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Exhibition - It's Just a Job: Bill Owens and Studs Terkel on Working in 1970s America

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January 20 - July 29, 2018

PLEASE NOTE MUSEUM HOURS: T-F, 10am- 4:30pm. Sat-Sun, Noon-5pm. 1st Tues of most months, 10am-9pm.

Museum is closed Mondays, major holidays, and the month of August.

FREE Admission.

Start Time: Saturday, January 20, 2018 12:00 AM
End Time: Saturday, July 28, 2018
Location: Voorhees Hall Incl Zimmerli Art Museum
Address: 71 Hamilton Street
Campus: College Avenue
City, State, Country: New Brunswick, NJ US
Fee: Free
Sponsor: Zimmerli Art Museum at Rutgers
Category: Art
Web Site:
Contact Name: Theresa Watson
Contact Email:
Contact Phone: (848) 932-7237
Additional Information:

During the 1970s, the nature of work and people’s relationships with their jobs changed dramatically in the United States. Manufacturing, a mainstay of the American economy and national labor identity, began to falter under the weight of global shifts, giving way to an economy increasingly organized around service and white-collar work. These changes, coupled with rising unemployment, the struggles of women and people of color for equality in the workplace and beyond, and occupational disenchantment, caused the topic of “meaningful employment” to become a national preoccupation. As political theorist Marshall Berman noted in the New York Times in 1974, “Americans have come to perceive work as a central problem, maybe the central problem, in the 1970’s [sic].”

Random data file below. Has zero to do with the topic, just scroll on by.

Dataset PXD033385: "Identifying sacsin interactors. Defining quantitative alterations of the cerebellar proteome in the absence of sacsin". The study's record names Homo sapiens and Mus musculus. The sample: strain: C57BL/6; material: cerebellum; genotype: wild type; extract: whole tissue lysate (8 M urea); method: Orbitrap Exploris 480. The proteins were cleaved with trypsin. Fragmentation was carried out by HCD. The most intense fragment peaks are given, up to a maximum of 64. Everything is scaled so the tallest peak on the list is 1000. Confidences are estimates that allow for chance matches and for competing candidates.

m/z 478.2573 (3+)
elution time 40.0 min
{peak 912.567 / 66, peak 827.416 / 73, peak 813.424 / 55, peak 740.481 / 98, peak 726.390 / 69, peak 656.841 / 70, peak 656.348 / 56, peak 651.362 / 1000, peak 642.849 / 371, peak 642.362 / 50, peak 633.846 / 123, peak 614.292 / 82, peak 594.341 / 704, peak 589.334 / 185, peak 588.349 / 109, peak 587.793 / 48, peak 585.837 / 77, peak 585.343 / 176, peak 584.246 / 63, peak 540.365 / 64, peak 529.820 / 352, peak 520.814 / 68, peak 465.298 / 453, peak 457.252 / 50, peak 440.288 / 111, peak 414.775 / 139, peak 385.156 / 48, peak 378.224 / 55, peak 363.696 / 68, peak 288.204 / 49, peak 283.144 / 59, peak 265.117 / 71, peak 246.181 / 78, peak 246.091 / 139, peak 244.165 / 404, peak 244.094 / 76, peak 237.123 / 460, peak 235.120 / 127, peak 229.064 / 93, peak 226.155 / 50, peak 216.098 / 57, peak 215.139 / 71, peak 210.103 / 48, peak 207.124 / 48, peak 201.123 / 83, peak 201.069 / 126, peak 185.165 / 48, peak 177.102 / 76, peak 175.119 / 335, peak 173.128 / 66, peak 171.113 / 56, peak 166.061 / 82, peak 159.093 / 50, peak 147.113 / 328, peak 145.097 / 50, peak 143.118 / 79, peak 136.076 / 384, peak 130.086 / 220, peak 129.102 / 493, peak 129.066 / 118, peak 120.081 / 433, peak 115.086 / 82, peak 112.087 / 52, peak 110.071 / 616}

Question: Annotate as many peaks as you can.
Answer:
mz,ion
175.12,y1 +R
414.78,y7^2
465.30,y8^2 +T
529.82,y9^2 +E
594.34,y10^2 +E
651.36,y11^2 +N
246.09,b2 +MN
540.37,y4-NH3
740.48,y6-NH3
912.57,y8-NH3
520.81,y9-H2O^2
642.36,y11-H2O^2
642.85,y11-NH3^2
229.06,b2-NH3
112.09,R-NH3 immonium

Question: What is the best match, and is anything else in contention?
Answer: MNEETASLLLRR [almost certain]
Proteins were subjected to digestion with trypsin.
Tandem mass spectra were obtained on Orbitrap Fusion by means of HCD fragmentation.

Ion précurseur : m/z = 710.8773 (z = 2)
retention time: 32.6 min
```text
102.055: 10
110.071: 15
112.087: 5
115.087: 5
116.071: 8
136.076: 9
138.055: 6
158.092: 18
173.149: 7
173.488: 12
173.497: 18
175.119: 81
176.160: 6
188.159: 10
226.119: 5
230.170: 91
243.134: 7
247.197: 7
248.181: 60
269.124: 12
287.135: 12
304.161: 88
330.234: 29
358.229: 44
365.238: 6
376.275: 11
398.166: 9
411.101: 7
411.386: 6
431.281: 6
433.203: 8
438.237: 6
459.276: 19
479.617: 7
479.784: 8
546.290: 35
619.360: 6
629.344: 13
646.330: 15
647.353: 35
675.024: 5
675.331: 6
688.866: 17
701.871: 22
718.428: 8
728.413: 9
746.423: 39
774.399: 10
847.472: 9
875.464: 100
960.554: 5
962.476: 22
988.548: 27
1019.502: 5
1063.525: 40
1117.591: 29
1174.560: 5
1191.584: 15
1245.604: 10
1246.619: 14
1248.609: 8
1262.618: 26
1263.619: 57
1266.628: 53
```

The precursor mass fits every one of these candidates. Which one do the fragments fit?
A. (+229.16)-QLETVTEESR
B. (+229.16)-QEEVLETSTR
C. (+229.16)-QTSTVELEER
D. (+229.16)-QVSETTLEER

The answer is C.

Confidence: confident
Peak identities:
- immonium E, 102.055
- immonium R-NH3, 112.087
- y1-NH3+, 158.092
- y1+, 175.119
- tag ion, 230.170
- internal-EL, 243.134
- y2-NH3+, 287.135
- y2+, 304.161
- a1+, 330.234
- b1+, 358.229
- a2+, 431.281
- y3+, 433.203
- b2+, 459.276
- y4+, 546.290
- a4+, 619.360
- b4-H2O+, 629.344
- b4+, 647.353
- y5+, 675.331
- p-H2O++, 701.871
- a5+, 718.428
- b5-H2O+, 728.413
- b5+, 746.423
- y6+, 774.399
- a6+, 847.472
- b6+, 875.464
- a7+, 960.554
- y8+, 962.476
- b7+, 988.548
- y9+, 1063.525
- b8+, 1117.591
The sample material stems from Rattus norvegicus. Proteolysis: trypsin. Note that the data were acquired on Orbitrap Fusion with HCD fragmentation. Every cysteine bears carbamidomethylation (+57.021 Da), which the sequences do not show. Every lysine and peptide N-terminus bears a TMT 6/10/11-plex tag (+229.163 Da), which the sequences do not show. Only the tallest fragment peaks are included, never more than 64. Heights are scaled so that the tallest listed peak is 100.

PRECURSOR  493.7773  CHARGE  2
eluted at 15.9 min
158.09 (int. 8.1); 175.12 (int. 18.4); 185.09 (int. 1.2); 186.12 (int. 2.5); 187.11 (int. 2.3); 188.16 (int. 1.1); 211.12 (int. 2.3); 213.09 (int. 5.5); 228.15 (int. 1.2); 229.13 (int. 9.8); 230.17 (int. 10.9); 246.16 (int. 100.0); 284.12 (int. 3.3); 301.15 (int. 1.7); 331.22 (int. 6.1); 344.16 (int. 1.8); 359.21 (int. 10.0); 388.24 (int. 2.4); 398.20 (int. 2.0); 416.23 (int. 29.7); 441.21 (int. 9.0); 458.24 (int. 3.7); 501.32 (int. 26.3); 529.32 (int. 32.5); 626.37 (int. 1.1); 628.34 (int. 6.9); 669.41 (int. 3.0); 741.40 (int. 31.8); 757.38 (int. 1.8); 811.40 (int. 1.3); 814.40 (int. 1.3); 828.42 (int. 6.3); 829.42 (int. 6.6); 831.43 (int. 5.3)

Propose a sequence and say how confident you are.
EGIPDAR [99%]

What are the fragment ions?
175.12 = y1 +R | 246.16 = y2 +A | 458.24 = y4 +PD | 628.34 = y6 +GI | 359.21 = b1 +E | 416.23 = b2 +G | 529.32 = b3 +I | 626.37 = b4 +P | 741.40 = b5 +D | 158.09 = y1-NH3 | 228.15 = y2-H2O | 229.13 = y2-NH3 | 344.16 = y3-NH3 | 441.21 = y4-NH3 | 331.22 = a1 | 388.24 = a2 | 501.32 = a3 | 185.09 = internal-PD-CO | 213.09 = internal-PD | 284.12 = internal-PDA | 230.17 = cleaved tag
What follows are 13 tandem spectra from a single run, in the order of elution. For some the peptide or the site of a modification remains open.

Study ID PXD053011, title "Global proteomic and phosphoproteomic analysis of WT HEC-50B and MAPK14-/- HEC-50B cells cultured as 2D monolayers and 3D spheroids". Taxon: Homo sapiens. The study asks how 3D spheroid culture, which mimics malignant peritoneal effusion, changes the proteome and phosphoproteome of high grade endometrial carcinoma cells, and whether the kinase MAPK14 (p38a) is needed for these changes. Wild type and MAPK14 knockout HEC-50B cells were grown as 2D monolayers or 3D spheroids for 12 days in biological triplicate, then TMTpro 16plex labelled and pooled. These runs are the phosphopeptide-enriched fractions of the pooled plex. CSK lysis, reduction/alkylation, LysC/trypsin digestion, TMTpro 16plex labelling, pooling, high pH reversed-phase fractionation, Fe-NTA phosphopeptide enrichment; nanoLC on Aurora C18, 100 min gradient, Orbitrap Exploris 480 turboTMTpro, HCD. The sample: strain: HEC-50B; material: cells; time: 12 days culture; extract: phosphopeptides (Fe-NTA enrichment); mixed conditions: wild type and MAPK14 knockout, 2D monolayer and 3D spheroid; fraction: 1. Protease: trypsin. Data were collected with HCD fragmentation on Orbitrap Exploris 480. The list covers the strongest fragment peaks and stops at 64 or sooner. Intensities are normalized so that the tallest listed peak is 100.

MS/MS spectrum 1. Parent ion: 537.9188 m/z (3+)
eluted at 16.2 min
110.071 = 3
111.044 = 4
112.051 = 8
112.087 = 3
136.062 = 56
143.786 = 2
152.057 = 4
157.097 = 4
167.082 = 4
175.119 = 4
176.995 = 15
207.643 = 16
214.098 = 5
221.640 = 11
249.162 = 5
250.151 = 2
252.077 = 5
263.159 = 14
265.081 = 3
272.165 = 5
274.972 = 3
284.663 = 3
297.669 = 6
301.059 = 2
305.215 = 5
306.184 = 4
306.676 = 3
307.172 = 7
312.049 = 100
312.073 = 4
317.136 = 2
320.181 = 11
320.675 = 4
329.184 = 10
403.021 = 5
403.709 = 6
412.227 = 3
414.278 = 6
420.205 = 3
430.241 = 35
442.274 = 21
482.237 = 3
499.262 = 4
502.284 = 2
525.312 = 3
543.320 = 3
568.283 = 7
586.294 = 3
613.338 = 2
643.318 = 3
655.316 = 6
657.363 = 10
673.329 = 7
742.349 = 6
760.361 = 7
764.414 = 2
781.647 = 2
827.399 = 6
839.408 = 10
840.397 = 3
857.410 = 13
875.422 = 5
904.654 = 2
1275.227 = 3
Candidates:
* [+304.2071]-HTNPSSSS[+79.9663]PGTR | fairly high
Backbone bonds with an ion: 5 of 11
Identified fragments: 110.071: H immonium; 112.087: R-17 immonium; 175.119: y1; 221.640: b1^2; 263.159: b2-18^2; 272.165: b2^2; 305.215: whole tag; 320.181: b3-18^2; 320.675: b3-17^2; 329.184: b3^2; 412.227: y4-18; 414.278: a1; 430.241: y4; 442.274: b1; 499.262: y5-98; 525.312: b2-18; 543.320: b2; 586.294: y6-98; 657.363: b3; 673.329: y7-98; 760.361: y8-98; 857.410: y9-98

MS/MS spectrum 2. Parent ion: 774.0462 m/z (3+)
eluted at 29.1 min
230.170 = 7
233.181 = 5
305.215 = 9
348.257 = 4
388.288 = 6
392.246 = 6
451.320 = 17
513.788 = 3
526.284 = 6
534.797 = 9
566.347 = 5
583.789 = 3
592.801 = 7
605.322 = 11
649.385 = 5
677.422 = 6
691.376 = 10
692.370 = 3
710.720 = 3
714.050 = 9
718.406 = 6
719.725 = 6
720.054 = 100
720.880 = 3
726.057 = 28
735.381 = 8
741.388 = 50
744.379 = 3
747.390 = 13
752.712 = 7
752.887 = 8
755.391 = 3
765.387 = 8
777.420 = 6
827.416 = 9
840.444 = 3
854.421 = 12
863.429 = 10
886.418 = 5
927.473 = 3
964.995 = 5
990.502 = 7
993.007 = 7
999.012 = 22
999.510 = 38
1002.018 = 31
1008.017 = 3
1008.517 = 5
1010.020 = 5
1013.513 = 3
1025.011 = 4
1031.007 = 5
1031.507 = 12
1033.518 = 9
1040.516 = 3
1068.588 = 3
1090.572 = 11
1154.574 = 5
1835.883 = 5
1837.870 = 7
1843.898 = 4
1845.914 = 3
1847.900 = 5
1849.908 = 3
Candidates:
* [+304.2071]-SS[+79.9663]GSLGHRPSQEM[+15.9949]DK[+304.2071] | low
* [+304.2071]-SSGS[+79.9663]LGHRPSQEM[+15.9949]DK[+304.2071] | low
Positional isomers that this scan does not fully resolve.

Drawn to the topic of employment because of its primary importance to the lives of ordinary people, California-based photographer Bill Owens and pioneering oral historian Studs Terkel began book projects in the 1970s focused on working life in the United States. Although these projects differed in geographical scope and in their instruments of investigation—Terkel traveled the country with his signature tape recorder, while Owens focused his camera on the working people of California’s Bay Area and Los Angeles—both men sought insight into the era’s zeitgeist through candid portraits of its secretaries, factory workers, and insurance agents. The themes that run through their work, including workplace discrimination based on race and gender and employment instability in the wake of globalization, remain remarkably relevant today.

Target Audience: Current Students,  Rutgers 250,  Researchers,  Visitors,  Commuters,  Donors & Supporters,  Undergraduate Students,  Graduate Students,  Prospective Students,  Faculty,  Staff,  Alumni,  General Public,  Parents & Families